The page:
A message about the Ram Mandir celebration popped up on my WhatsApp messages today from a BJP-Bajrang Dal member, who catapulted to fame in the district of Shamli in Uttar Pradesh, for whipping a Muslim nearly to death. The Muslim who was beaten had allegedly stolen a calf to sell as meat. The whipping was of course a public performance, done to scale with a fawning Hindu audience. That same man who I will not name only so he does not draw more mileage from this, sent out a message saying that in honour of the celebration of the Ram Mandir at Ayodhya, the district administration is hereby instructed to close all meat and liquor shops on that day.
From a celebration of Hindus to a ‘national mandir,’ there is theatrics at play that we must not miss. What pray is a national temple? Do we have a national mosque or was that destroyed on the 6th of December 1992, in order to pave the way for the rule of the mob? Why is every district administration making rules and being given instructions as if the celebration is intertwined with statecraft?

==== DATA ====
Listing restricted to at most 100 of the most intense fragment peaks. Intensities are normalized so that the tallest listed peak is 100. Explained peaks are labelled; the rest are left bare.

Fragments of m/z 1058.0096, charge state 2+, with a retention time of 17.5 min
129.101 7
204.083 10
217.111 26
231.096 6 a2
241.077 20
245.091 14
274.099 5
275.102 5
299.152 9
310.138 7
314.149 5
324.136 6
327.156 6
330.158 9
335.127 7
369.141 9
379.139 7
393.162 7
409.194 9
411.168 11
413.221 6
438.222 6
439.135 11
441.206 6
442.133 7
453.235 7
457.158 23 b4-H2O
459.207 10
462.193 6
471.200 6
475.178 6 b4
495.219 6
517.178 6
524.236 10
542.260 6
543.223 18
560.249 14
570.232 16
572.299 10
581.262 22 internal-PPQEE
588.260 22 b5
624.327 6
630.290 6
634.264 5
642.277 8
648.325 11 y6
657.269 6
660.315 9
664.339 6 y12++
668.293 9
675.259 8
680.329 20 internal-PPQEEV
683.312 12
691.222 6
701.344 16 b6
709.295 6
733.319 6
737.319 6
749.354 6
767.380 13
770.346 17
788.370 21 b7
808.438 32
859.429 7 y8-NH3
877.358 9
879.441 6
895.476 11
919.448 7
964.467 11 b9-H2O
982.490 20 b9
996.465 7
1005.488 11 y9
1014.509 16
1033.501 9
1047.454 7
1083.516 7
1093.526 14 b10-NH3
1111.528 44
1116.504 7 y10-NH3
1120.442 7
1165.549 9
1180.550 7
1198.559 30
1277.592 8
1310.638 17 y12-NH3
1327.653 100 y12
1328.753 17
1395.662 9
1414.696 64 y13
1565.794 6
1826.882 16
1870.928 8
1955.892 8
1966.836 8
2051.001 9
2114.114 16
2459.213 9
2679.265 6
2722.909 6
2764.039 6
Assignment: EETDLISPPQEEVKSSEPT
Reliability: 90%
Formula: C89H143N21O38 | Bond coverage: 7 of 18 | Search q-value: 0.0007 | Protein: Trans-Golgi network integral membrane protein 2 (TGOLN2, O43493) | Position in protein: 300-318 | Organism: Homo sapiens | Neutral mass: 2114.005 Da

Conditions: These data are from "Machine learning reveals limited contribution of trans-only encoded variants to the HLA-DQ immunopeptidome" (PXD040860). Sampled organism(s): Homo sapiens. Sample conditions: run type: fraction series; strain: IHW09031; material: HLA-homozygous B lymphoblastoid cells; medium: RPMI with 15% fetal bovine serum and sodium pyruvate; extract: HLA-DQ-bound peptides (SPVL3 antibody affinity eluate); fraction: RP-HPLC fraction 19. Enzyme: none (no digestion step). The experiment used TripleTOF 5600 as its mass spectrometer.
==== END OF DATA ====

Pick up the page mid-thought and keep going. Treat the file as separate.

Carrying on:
This is the morphing of religion with state that the bigoted media is amplifying and the secular media glossing over.
Behind this 22-year-old papering over the history of hate is another big black hole in our politics that has brought us to this disturbing moment. We think ultra-nationalism is a big problem without looking at the second part of this hyphenated word – nationalism. We think that if we just counter the idea of religious nationalism and identity with a secular Indian-ness, we have an ideological counter. And all we need to do is spread it around better. That however is where we have failed to look at the real shape and size of the problem.